The Giveaway

L4LL has put together a wonderful collection of Latino children’s literature to be given to a school or public library. Many of the books were donated by the authors and illustrators participating in this blog hop. You can read a complete list of titles (as well as the blog hop SCHEDULE) here on the L4LL website.

To enter your school library or local library in the giveaway, simply leave a comment below. Don't forget that you can enter it every day on a different blog! That's 20 chances to win!

The deadline to enter is 11:59 EST, Monday, April 29th. The winner will be chosen using Random.org and announced on the L4LL website on April 30th, Día de los Niños, Día de los Libros, and will be contacted via email - so be sure to leave a valid email address in your comment! (If we have no way to contact you, we'll have to choose someone else!)

By entering this giveaway, you agree to the Official Sweepstakes Rules. No purchase required. Void where prohibited.

¡Buena suerte!

7 comments:

  1. I also distinctly remember the day my mom ordered the set of encyclopedias from the door to door salesman. She still had them after I'd grown up and moved out, until I got her to understand that the information was so outdated it was best to use the space for something else. My boys and I love El viejo y su puerta. Great illustrations! ananimv@yahoo.com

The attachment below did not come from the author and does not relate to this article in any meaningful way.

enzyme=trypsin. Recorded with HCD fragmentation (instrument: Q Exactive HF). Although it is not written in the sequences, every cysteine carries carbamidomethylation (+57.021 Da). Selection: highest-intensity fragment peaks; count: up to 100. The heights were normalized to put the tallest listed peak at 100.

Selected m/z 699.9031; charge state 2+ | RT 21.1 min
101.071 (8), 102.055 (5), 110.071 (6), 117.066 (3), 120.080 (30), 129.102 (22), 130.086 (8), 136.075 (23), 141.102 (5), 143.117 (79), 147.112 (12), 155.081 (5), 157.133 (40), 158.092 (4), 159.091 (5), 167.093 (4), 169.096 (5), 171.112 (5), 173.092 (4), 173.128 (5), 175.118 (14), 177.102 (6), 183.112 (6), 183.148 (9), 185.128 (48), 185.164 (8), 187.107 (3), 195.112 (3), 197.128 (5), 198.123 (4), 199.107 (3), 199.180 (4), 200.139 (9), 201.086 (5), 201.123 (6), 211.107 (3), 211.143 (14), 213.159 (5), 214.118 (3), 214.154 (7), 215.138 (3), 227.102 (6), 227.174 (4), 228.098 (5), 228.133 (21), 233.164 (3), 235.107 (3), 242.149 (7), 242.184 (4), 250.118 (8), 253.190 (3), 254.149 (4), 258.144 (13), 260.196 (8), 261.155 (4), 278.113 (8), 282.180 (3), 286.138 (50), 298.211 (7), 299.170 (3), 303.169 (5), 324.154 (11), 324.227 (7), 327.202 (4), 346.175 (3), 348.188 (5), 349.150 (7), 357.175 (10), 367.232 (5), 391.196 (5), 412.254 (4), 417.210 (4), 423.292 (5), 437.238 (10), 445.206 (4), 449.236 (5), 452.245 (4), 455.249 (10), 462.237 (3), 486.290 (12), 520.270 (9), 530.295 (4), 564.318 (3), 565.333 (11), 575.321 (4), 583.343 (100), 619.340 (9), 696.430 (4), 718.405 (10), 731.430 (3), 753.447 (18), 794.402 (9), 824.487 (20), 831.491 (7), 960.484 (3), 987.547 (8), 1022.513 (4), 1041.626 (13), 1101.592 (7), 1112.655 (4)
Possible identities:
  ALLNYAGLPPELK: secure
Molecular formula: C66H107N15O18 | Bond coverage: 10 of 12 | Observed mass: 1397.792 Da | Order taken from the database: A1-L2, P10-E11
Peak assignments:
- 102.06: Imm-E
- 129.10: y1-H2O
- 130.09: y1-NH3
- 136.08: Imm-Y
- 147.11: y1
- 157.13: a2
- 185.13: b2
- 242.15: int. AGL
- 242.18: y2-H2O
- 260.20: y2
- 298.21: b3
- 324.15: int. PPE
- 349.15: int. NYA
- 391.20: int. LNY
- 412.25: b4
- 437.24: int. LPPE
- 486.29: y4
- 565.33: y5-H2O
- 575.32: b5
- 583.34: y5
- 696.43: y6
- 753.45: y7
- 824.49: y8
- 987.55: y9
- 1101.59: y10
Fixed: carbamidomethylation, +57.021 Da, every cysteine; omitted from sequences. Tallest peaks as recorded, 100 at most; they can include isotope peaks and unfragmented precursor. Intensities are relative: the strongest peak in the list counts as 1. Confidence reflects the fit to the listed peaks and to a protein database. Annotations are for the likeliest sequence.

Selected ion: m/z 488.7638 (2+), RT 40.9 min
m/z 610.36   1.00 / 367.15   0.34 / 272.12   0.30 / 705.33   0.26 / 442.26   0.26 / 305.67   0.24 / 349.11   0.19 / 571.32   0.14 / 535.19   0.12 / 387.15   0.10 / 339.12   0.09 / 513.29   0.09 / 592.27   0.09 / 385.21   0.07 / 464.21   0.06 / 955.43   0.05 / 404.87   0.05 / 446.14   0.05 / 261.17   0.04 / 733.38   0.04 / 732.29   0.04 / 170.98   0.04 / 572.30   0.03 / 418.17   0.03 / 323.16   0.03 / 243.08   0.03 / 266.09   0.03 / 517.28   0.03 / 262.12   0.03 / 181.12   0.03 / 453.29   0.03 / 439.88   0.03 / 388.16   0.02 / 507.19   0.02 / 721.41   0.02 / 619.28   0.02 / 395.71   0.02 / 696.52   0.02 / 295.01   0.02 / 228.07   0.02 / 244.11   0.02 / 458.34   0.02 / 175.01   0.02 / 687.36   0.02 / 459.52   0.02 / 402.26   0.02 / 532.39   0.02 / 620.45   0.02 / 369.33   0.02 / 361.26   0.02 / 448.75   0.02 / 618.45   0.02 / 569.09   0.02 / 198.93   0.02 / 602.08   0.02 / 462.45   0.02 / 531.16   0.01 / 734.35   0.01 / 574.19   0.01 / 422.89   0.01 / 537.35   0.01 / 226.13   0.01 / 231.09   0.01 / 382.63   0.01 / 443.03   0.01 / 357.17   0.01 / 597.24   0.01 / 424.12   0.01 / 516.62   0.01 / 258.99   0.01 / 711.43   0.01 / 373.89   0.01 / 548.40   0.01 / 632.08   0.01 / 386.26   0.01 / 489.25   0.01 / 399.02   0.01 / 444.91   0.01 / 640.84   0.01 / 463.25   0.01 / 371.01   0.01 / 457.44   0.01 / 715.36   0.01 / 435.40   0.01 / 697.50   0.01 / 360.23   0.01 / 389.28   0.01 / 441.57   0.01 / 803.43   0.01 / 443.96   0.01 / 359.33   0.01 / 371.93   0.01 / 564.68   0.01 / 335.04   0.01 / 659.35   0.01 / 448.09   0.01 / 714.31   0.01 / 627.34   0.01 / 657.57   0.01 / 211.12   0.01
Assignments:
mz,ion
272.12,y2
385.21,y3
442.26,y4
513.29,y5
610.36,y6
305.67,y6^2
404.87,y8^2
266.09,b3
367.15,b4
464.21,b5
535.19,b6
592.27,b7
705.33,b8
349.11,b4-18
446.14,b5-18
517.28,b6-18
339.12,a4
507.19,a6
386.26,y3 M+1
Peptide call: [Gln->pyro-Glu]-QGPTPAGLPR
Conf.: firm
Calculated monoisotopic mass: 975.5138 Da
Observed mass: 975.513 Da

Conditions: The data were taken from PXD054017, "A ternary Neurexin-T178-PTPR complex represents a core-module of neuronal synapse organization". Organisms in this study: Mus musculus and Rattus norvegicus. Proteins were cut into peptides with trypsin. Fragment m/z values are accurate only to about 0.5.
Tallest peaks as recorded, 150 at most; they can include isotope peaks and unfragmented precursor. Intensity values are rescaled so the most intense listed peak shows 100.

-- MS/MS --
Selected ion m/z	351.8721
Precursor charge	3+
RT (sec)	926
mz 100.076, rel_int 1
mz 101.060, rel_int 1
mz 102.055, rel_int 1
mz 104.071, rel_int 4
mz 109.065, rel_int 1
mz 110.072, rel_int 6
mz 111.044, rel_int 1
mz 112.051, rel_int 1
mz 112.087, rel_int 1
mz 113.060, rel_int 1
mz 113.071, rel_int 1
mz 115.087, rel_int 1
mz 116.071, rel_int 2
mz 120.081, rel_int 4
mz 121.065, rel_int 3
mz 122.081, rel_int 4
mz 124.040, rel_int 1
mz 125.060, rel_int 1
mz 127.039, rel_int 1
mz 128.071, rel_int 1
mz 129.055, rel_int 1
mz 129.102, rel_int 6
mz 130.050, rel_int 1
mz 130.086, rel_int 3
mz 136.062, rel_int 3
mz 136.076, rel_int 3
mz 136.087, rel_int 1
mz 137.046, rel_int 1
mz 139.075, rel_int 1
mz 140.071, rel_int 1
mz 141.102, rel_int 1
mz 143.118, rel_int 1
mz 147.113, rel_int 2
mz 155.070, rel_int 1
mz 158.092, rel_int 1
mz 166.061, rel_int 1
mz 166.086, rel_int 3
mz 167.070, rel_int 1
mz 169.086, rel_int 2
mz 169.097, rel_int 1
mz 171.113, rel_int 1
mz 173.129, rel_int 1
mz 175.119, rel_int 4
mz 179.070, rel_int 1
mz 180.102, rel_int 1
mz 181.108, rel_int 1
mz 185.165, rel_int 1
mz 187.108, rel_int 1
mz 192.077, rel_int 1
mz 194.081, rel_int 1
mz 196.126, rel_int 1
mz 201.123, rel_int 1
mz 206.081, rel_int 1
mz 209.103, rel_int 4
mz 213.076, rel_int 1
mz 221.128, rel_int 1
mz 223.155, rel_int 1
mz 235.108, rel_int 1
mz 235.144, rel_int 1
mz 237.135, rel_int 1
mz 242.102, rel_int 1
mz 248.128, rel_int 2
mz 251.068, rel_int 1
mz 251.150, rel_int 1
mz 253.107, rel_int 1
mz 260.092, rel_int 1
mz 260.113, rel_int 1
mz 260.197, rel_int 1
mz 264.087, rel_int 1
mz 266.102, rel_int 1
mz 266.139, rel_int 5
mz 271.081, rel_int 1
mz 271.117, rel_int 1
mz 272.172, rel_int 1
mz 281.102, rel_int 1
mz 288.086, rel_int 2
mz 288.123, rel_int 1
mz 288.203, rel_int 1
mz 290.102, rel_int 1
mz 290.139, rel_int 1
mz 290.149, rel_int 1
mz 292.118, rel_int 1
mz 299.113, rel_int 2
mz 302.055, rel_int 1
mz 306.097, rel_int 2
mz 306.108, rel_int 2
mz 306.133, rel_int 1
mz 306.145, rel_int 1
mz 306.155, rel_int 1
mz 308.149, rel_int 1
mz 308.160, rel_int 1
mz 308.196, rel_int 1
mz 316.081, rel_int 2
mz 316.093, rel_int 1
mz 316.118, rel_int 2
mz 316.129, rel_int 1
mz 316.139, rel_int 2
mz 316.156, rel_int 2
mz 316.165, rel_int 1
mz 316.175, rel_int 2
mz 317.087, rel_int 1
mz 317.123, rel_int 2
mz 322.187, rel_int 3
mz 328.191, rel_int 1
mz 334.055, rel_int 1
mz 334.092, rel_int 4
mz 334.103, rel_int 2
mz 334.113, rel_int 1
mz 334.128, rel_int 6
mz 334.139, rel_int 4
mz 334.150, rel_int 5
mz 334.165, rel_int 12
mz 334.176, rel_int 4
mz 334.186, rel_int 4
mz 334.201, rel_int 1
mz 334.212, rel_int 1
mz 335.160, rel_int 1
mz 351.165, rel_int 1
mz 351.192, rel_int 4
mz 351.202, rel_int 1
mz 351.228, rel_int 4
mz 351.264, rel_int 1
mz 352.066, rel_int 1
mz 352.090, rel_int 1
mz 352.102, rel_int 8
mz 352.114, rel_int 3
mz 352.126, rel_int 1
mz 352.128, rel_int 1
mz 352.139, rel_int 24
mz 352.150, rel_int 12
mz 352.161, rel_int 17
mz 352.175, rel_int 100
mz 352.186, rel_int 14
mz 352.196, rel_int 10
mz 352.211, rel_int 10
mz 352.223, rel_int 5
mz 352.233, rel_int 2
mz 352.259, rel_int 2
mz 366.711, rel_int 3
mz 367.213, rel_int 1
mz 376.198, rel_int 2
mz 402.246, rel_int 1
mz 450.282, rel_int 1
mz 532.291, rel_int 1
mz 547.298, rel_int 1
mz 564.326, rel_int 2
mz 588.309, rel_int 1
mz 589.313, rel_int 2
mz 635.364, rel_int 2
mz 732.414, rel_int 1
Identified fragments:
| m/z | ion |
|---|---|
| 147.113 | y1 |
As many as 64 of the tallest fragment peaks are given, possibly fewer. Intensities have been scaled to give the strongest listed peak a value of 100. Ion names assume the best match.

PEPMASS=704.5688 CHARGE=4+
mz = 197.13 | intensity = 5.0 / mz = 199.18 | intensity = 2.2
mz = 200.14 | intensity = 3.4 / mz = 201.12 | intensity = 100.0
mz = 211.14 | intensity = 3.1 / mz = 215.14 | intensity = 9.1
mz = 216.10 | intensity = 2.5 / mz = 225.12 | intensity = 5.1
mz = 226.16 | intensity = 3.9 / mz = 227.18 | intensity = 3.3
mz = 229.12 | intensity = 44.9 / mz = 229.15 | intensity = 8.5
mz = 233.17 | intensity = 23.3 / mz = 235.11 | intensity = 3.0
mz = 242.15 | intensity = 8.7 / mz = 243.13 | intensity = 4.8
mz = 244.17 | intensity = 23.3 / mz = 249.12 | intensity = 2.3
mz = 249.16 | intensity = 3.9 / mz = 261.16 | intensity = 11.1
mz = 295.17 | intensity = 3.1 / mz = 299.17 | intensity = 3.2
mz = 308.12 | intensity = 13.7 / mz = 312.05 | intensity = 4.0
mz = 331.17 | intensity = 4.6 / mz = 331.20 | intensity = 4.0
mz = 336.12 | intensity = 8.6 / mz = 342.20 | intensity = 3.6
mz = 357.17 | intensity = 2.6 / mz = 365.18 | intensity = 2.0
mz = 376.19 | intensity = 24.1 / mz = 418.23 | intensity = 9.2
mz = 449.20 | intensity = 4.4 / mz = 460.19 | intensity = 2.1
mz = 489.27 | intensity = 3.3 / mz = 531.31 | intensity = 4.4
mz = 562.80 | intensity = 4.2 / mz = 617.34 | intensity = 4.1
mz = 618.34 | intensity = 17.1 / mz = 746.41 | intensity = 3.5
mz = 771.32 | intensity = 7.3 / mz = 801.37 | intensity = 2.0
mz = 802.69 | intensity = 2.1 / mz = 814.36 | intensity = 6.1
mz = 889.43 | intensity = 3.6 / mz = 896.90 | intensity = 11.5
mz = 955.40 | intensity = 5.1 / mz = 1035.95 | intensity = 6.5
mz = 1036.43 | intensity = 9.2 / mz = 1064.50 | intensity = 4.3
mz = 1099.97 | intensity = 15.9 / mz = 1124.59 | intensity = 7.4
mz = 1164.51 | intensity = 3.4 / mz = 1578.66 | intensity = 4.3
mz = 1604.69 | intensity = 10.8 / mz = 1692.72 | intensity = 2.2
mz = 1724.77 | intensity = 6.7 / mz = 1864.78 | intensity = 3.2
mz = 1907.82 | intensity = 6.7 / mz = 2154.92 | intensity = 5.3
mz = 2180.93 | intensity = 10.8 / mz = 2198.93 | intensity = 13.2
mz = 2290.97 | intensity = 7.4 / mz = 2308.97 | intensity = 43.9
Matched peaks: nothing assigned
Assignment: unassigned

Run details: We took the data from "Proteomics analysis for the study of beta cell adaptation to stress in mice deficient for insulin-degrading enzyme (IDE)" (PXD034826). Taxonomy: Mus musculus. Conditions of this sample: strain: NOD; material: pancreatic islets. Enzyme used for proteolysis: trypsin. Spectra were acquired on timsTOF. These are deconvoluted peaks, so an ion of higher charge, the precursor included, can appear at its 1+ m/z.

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  2. I remember with fondness out set of encyclopedias as well! Thanks for sharing your tale!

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  3. Love it!! angela.bougher@gmail.com Sheboygan Falls Middle School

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  4. I too remember our first set of encyclopedias. It was used at the time but either way a good set that was greatly used for our homework. Now that I have two beautiful kids I make sure to surround them with books in our home. (St. Richard School) Liz Aldana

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  5. I would love to add these books to our school library - CC Ronnow Elementary in Las Vegas, NV!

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  6. You are absolutely right...everyone's story is worth sharing! Thank you for sharing yours!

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  7. Inspire to read: Reading.... Read to your children, to any children... At any age, anytime you have opportunity. We would like these books in Harmony School of Innovation, El Paso, Texas.